Diversity in cell properties and transport behavior among 12 different environmental escherichia coli isolates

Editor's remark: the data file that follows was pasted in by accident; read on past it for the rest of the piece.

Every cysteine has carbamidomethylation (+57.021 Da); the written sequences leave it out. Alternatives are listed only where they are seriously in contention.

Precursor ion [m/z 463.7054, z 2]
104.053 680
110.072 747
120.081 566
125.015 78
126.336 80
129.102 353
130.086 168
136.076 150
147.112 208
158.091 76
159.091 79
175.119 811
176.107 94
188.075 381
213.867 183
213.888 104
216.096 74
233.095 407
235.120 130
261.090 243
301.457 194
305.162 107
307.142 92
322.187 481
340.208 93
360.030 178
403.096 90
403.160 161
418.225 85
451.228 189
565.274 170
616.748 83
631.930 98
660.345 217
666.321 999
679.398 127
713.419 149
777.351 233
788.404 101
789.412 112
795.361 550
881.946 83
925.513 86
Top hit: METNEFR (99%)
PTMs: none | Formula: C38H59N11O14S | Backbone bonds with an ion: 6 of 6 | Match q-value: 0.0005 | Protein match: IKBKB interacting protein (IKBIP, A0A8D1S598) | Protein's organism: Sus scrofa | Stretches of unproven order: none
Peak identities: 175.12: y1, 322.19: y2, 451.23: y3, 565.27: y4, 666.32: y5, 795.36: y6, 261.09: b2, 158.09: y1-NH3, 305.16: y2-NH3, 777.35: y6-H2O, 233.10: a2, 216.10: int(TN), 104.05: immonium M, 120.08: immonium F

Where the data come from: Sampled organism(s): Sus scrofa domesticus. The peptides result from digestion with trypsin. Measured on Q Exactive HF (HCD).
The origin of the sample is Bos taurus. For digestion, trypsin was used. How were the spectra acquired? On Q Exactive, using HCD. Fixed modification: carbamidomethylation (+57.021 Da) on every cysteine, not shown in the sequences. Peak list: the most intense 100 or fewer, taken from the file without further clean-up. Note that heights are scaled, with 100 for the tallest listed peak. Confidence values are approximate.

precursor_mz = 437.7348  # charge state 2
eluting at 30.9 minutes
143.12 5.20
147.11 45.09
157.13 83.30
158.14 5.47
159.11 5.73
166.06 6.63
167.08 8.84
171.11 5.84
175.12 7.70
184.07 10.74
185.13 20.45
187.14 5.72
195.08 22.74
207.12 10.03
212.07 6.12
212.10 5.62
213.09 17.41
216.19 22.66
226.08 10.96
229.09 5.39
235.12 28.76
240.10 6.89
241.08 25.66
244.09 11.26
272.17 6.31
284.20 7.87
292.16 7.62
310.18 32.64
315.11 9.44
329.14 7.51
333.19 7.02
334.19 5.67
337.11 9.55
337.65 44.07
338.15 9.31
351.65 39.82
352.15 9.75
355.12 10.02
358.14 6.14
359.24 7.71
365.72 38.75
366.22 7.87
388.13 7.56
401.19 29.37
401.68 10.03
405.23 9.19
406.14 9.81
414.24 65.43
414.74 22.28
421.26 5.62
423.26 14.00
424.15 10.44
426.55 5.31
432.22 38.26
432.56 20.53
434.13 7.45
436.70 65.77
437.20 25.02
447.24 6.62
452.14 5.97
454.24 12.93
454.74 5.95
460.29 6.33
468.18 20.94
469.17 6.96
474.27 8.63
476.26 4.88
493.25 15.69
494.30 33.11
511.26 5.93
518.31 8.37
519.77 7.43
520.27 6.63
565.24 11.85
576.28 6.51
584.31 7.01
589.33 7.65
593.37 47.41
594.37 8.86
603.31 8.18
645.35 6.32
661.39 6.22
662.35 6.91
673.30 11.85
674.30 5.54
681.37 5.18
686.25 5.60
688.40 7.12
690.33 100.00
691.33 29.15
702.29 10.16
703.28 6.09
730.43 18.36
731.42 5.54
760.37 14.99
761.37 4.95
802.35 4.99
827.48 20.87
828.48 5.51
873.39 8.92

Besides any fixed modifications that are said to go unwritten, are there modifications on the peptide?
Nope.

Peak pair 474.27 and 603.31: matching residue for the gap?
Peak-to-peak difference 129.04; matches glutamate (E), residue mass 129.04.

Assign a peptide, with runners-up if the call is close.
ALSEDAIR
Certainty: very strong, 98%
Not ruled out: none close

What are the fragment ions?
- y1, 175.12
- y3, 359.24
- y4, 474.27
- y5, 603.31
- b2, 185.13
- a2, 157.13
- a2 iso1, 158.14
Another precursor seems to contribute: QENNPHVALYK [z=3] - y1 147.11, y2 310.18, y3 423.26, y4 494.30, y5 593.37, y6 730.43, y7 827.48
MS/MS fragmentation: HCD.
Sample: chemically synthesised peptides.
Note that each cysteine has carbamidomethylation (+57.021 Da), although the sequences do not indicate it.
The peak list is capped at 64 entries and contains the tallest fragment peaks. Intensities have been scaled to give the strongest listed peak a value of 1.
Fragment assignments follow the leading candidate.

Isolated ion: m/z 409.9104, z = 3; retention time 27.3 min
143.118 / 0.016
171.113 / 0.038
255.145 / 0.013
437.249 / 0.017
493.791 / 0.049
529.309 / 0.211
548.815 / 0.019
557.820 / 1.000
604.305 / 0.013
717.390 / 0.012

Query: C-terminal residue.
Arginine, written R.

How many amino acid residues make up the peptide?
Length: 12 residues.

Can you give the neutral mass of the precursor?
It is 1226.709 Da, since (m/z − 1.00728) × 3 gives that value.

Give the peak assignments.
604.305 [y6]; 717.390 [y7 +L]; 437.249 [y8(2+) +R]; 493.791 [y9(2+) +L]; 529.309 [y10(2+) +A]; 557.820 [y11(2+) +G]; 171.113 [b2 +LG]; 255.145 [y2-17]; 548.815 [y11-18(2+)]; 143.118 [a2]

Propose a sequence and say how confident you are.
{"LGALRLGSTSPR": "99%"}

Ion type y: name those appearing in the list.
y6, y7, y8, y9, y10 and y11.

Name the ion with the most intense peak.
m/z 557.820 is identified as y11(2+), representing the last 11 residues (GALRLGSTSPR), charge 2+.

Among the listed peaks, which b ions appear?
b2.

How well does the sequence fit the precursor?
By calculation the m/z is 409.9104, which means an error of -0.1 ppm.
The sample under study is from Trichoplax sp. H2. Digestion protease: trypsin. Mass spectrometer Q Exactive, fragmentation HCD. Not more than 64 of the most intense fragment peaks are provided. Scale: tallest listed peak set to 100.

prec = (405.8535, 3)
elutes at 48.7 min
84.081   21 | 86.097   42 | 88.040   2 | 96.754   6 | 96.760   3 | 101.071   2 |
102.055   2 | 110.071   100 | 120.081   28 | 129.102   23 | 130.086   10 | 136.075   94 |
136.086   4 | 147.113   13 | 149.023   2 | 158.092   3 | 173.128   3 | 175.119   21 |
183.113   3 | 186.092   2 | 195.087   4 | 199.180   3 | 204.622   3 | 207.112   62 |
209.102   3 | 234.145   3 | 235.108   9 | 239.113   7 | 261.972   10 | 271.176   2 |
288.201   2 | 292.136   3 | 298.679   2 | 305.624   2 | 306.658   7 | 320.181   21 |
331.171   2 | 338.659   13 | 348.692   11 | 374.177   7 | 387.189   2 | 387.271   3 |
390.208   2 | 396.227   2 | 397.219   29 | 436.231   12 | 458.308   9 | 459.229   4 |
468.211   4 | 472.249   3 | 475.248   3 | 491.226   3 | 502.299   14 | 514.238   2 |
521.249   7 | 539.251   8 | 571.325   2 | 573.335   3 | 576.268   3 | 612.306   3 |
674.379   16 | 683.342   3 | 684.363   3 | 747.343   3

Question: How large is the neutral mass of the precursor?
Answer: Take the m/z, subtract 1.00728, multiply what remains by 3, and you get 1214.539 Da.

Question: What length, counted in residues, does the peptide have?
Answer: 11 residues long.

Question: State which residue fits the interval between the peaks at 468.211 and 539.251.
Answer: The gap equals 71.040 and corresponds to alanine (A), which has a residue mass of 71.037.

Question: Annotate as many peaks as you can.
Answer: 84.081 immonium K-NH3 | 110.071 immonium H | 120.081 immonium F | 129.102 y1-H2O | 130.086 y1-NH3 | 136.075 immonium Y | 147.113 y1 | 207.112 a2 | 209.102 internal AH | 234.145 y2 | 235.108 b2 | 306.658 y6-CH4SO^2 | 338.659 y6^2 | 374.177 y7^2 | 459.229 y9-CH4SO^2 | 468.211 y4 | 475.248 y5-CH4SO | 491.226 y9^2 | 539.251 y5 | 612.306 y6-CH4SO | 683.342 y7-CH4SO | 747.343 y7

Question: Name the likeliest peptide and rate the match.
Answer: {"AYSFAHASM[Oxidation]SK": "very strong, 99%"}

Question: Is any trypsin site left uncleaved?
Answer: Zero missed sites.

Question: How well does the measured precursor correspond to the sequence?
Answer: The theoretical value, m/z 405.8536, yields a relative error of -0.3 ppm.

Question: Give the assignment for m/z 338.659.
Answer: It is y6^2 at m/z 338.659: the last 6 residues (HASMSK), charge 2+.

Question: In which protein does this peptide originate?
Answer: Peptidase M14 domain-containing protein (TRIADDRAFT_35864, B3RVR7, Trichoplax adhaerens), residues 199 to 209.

Received for publication March 21, 2008. Escherichia coli is a commonly used indicator organism for detecting the presence of fecal-borne pathogenic microorganisms in water supplies. The importance of E. coli as an indicator organism has led to numerous studies looking at cell properties and transport behavior of this microorganism. In many of these studies, however, only a single strain of E. coli was used even though research has shown that significant genetic variability exists among different strains of E. coli. If this genetic diversity results in differences in cell properties that affect transport, different strains of E. coli may exhibit different rates of transport in the environment. Therefore, the objectives of our study were to investigate the variability in surface characteristics and transport behavior of E. coli isolates obtained from six different sources: beef cattle, dairy cattle, horse, human, poultry, and wildlife. Cell properties such as electrophoretic mobility, cell size and shape, hydrophobicity, charge density, and extracellular polymeric substance composition were measured for each isolate. In addition, the transport behavior of each isolate was assessed by measuring transport through 10-cm packed beds of clean quartz sand. Our results show a large diversity in cell properties and transport behavior for the different E. coli isolates. This diversity in transport behavior must be taken into account when making assessments of the suitability of using E. coli as an indicator organism for specific pathogenic microorganisms in groundwater environments as well as modeling the movement of E. coli in the subsurface.